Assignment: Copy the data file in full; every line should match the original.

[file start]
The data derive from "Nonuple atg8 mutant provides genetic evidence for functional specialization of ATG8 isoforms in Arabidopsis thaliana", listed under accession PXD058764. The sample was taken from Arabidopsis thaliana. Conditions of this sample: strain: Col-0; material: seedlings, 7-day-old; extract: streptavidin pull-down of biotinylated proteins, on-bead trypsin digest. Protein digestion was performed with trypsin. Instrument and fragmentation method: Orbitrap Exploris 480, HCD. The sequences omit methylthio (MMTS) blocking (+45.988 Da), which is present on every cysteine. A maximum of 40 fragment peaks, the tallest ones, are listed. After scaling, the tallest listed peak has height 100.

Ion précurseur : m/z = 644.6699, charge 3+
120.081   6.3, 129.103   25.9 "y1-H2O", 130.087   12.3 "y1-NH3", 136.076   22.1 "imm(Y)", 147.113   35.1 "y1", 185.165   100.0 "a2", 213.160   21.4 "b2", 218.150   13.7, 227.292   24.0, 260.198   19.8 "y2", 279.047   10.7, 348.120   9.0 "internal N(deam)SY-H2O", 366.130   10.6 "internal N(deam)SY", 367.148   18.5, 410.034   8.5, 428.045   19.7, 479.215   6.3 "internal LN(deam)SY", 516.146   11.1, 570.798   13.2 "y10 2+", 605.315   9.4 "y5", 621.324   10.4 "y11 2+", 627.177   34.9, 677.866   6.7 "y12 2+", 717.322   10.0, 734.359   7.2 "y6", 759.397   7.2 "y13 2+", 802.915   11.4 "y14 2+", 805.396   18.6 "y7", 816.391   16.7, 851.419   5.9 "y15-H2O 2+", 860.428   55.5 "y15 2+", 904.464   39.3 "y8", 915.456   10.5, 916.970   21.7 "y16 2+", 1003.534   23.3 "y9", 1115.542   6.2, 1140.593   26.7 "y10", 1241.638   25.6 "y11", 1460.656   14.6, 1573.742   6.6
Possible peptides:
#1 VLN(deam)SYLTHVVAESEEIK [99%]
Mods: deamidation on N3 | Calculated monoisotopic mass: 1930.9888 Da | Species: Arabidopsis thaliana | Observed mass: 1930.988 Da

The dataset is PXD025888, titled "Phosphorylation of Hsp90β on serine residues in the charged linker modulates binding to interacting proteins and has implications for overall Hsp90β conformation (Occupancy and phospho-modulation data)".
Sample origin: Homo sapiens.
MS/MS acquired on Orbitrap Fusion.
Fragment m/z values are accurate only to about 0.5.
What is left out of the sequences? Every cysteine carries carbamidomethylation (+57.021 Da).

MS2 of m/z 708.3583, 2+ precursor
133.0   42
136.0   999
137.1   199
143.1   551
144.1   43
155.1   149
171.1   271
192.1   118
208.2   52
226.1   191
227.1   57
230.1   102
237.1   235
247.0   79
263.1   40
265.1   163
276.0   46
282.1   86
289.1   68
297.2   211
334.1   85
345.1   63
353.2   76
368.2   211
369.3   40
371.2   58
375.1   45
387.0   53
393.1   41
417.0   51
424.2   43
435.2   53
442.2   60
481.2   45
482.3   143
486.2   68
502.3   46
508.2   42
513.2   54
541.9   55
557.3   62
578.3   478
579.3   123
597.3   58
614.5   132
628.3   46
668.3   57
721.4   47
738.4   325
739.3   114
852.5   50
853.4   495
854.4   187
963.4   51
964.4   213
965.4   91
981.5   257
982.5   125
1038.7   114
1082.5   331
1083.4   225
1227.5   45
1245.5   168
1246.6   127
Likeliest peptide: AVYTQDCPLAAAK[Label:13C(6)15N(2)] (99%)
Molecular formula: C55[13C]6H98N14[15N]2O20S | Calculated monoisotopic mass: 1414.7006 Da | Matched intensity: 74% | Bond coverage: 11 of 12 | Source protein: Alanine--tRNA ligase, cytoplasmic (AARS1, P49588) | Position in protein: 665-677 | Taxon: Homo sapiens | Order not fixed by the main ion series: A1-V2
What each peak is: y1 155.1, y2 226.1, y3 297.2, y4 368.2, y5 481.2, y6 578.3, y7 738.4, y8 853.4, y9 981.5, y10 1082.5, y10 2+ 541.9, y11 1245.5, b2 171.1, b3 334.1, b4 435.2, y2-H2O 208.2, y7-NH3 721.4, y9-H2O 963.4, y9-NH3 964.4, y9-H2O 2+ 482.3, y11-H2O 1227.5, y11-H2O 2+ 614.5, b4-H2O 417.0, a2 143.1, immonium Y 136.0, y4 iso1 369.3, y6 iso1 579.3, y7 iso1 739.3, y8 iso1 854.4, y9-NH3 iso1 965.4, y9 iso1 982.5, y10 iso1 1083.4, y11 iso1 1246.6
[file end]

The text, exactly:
The data derive from "Nonuple atg8 mutant provides genetic evidence for functional specialization of ATG8 isoforms in Arabidopsis thaliana", listed under accession PXD058764. The sample was taken from Arabidopsis thaliana. Conditions of this sample: strain: Col-0; material: seedlings, 7-day-old; extract: streptavidin pull-down of biotinylated proteins, on-bead trypsin digest. Protein digestion was performed with trypsin. Instrument and fragmentation method: Orbitrap Exploris 480, HCD. The sequences omit methylthio (MMTS) blocking (+45.988 Da), which is present on every cysteine. A maximum of 40 fragment peaks, the tallest ones, are listed. After scaling, the tallest listed peak has height 100.

Ion précurseur : m/z = 644.6699, charge 3+
120.081   6.3, 129.103   25.9 "y1-H2O", 130.087   12.3 "y1-NH3", 136.076   22.1 "imm(Y)", 147.113   35.1 "y1", 185.165   100.0 "a2", 213.160   21.4 "b2", 218.150   13.7, 227.292   24.0, 260.198   19.8 "y2", 279.047   10.7, 348.120   9.0 "internal N(deam)SY-H2O", 366.130   10.6 "internal N(deam)SY", 367.148   18.5, 410.034   8.5, 428.045   19.7, 479.215   6.3 "internal LN(deam)SY", 516.146   11.1, 570.798   13.2 "y10 2+", 605.315   9.4 "y5", 621.324   10.4 "y11 2+", 627.177   34.9, 677.866   6.7 "y12 2+", 717.322   10.0, 734.359   7.2 "y6", 759.397   7.2 "y13 2+", 802.915   11.4 "y14 2+", 805.396   18.6 "y7", 816.391   16.7, 851.419   5.9 "y15-H2O 2+", 860.428   55.5 "y15 2+", 904.464   39.3 "y8", 915.456   10.5, 916.970   21.7 "y16 2+", 1003.534   23.3 "y9", 1115.542   6.2, 1140.593   26.7 "y10", 1241.638   25.6 "y11", 1460.656   14.6, 1573.742   6.6
Possible peptides:
#1 VLN(deam)SYLTHVVAESEEIK [99%]
Mods: deamidation on N3 | Calculated monoisotopic mass: 1930.9888 Da | Species: Arabidopsis thaliana | Observed mass: 1930.988 Da

The dataset is PXD025888, titled "Phosphorylation of Hsp90β on serine residues in the charged linker modulates binding to interacting proteins and has implications for overall Hsp90β conformation (Occupancy and phospho-modulation data)".
Sample origin: Homo sapiens.
MS/MS acquired on Orbitrap Fusion.
Fragment m/z values are accurate only to about 0.5.
What is left out of the sequences? Every cysteine carries carbamidomethylation (+57.021 Da).

MS2 of m/z 708.3583, 2+ precursor
133.0   42
136.0   999
137.1   199
143.1   551
144.1   43
155.1   149
171.1   271
192.1   118
208.2   52
226.1   191
227.1   57
230.1   102
237.1   235
247.0   79
263.1   40
265.1   163
276.0   46
282.1   86
289.1   68
297.2   211
334.1   85
345.1   63
353.2   76
368.2   211
369.3   40
371.2   58
375.1   45
387.0   53
393.1   41
417.0   51
424.2   43
435.2   53
442.2   60
481.2   45
482.3   143
486.2   68
502.3   46
508.2   42
513.2   54
541.9   55
557.3   62
578.3   478
579.3   123
597.3   58
614.5   132
628.3   46
668.3   57
721.4   47
738.4   325
739.3   114
852.5   50
853.4   495
854.4   187
963.4   51
964.4   213
965.4   91
981.5   257
982.5   125
1038.7   114
1082.5   331
1083.4   225
1227.5   45
1245.5   168
1246.6   127
Likeliest peptide: AVYTQDCPLAAAK[Label:13C(6)15N(2)] (99%)
Molecular formula: C55[13C]6H98N14[15N]2O20S | Calculated monoisotopic mass: 1414.7006 Da | Matched intensity: 74% | Bond coverage: 11 of 12 | Source protein: Alanine--tRNA ligase, cytoplasmic (AARS1, P49588) | Position in protein: 665-677 | Taxon: Homo sapiens | Order not fixed by the main ion series: A1-V2
What each peak is: y1 155.1, y2 226.1, y3 297.2, y4 368.2, y5 481.2, y6 578.3, y7 738.4, y8 853.4, y9 981.5, y10 1082.5, y10 2+ 541.9, y11 1245.5, b2 171.1, b3 334.1, b4 435.2, y2-H2O 208.2, y7-NH3 721.4, y9-H2O 963.4, y9-NH3 964.4, y9-H2O 2+ 482.3, y11-H2O 1227.5, y11-H2O 2+ 614.5, b4-H2O 417.0, a2 143.1, immonium Y 136.0, y4 iso1 369.3, y6 iso1 579.3, y7 iso1 739.3, y8 iso1 854.4, y9-NH3 iso1 965.4, y9 iso1 982.5, y10 iso1 1083.4, y11 iso1 1246.6